Is the 6-8 with a longer night or day watch? And is it rolling? And who takes the 8?

PS I share the view on giving a day-off, crew number permitting - a day just for the lucky one - to eat, sleep, read, etc.. Nearly the same can be achieved if you park the boat mid-ocean, turn all your alarms/light on an have one snug in the cockpit, the other sleeping up comfortably down below.

b.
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Old 13-05-2010, 14:11   #42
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"You should . . " and such things in regulations and guides are all fine and good and valuable - but - reality is a whole "nuther" thing. In reality, long distance cruising on a sailboat is probably -IMHO- 50% unconsciousness; 49% conscious semi-boredom and maybe the last 1% or so is stark terror. Sailing boats normally follow wind and current patterns and as such avoid most commercial freighter "direct routes." That is what "saves our butts" during those "unconscious" periods.
- - Day-in, day-out of the same thing/routine for 2 weeks, 3 weeks or a month or more set you up for a natural "mental numbness." This is where the electronics come to your aid. They provide something to "play with" and learn and explore how to use them. They don't get "bleary eyed" due to lack of continuous sleep. But like the human eye they do have "blind spots" where targets are hidden by waves or missed by a heeling or pitching boat antenna. So multiple sweeps are needed to establish a consistent/persistent target. Working on something or just doing something is a great antidote to boredom and sleepiness.
- - In the Pacific Ocean where huge amounts of it are not surveyed and do not appear on any charts it is critical to use supplemental information to plot and resolve the locations of these "uncharted" obstacles and reefs, rocks, islands, etc. Such information is available from sources such as Penniped's Waypoints for the Pacific or other lists of actual sighted and logged hazards to navigation. If the Pacific is in your plans then surely review the wealth of data available at the Pacific Puddle Jumpers web link courtesy of Lat38.
Pacific Puddle Jump Official Web Site
Just reviewing and working with that material will take up a lot of your "boredom" hours on watch.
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Old 13-05-2010, 15:01   #43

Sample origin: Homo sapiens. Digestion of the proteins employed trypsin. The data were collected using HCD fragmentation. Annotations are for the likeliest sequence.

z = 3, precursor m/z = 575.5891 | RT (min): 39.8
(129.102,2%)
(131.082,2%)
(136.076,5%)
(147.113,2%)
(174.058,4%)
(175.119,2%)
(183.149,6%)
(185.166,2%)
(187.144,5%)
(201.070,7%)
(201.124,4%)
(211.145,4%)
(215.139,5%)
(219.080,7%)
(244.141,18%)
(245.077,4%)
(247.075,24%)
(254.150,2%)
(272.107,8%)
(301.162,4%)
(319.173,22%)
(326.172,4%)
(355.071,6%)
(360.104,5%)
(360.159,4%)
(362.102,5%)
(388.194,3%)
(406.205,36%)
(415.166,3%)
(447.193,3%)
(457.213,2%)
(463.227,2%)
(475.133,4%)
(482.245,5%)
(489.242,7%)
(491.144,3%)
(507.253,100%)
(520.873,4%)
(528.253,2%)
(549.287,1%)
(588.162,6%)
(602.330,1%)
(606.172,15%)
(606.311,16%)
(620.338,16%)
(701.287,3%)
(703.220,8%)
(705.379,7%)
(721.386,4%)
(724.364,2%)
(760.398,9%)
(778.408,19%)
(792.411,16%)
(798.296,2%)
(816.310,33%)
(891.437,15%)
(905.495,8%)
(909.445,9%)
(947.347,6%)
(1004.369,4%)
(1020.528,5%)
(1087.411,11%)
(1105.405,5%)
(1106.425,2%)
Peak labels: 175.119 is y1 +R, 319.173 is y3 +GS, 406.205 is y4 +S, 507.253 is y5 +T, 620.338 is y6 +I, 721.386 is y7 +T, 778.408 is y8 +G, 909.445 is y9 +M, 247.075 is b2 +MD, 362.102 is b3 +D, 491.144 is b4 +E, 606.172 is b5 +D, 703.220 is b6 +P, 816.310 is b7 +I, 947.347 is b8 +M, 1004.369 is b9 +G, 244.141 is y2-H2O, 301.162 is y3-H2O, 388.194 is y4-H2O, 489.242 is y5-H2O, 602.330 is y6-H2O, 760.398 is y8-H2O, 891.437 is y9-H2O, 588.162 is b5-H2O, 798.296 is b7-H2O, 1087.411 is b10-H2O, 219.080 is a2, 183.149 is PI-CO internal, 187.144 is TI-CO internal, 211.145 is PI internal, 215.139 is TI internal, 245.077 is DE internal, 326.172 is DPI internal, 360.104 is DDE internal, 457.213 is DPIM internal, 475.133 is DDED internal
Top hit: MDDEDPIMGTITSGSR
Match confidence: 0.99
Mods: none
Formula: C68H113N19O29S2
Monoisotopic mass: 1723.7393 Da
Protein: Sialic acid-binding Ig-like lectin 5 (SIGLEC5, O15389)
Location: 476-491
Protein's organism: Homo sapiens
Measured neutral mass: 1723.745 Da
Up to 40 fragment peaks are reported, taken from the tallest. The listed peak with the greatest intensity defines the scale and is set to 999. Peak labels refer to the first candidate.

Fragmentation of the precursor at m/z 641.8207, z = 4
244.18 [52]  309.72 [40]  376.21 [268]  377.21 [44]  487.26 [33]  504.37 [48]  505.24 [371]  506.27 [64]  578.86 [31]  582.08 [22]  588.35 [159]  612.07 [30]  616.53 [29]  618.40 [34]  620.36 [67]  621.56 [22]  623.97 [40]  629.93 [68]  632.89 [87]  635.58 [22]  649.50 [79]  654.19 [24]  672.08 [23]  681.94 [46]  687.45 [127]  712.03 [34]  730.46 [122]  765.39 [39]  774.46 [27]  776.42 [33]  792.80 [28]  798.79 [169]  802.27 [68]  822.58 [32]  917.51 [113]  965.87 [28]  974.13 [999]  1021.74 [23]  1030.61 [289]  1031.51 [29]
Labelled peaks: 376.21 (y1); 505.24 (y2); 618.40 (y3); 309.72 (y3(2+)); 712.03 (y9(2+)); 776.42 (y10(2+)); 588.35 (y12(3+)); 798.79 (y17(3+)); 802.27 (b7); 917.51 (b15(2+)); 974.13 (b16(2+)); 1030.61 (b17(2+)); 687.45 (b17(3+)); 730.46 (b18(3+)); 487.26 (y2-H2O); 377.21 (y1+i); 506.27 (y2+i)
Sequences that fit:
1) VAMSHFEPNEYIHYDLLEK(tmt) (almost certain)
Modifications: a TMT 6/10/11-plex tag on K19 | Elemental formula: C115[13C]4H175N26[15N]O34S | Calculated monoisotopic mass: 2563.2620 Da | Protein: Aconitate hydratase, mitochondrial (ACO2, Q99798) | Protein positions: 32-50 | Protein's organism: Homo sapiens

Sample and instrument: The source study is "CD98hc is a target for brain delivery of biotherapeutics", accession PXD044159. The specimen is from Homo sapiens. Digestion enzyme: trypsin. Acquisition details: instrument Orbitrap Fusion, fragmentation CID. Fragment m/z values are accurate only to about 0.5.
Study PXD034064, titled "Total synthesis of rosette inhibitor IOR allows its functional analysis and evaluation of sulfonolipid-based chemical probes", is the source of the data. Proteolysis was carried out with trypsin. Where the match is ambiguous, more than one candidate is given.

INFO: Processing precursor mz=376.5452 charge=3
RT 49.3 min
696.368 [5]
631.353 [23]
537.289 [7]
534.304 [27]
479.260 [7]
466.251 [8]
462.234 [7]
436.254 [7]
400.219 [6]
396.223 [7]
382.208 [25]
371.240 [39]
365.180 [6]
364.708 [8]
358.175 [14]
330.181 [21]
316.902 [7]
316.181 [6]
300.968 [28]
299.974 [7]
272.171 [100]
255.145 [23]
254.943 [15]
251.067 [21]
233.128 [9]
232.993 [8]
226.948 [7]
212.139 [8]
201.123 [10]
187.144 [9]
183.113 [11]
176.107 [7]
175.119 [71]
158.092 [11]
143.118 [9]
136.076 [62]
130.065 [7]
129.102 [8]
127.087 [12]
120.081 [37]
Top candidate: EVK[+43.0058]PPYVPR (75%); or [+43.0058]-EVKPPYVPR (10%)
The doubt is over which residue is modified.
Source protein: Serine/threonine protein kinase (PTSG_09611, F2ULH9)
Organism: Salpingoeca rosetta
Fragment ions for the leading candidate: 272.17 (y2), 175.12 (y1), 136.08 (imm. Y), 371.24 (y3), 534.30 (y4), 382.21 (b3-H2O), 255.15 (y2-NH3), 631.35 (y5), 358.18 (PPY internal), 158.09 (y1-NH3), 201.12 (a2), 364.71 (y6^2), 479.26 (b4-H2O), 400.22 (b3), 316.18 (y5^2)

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Thanks for all of your thoughtfull replies. I always learn something new by reading or asking questions here. I can't wait to actually be on a night watch and try out some of your suggestions.

To ally anyone's concerns, yes I plan to keep a proper look out, scan the horizon, check the radar, charts and all that. But I was supposing that that activity doesn't necessarily take up 100% of your time on watch. So if you assume that this activity takes up say 50 - 70% of your time on watch and the remaining 30 - 50% of the time is semi-boredom as osirissail says, it's that portion of time that I was trying to figure out what you all do.

You have provided some great ideas. After years of work, chasing kids and keeping up the errands of daily life, I am most looking forward to just being and observing my surroundings as some of you have suggested. Perhaps, I will count those stars.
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Old 14-05-2010, 05:06   #44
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I like to steer. I realize that most people use the autopilot but steering is a good way to occupy yourself and it is fun.
I, too, like to steer. But I also like to watch stars and use them as 'land'marks; but they refuse to stay still. There was a time, on passage from Kuwait to Bahrain, when I did both, but forgot to keep checking the compass also. Skip wasn't too happy when he came to check on things, and we had changed course for Saudi.....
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Old 18-05-2010, 22:48   #45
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night watch

I always liked catching up on the news on the BBC short wave, reading a book while having the radar alarm on and turning off the reading light every 15 minutes (only on long passages).

It was my own private time during our circumnavigation with two young children.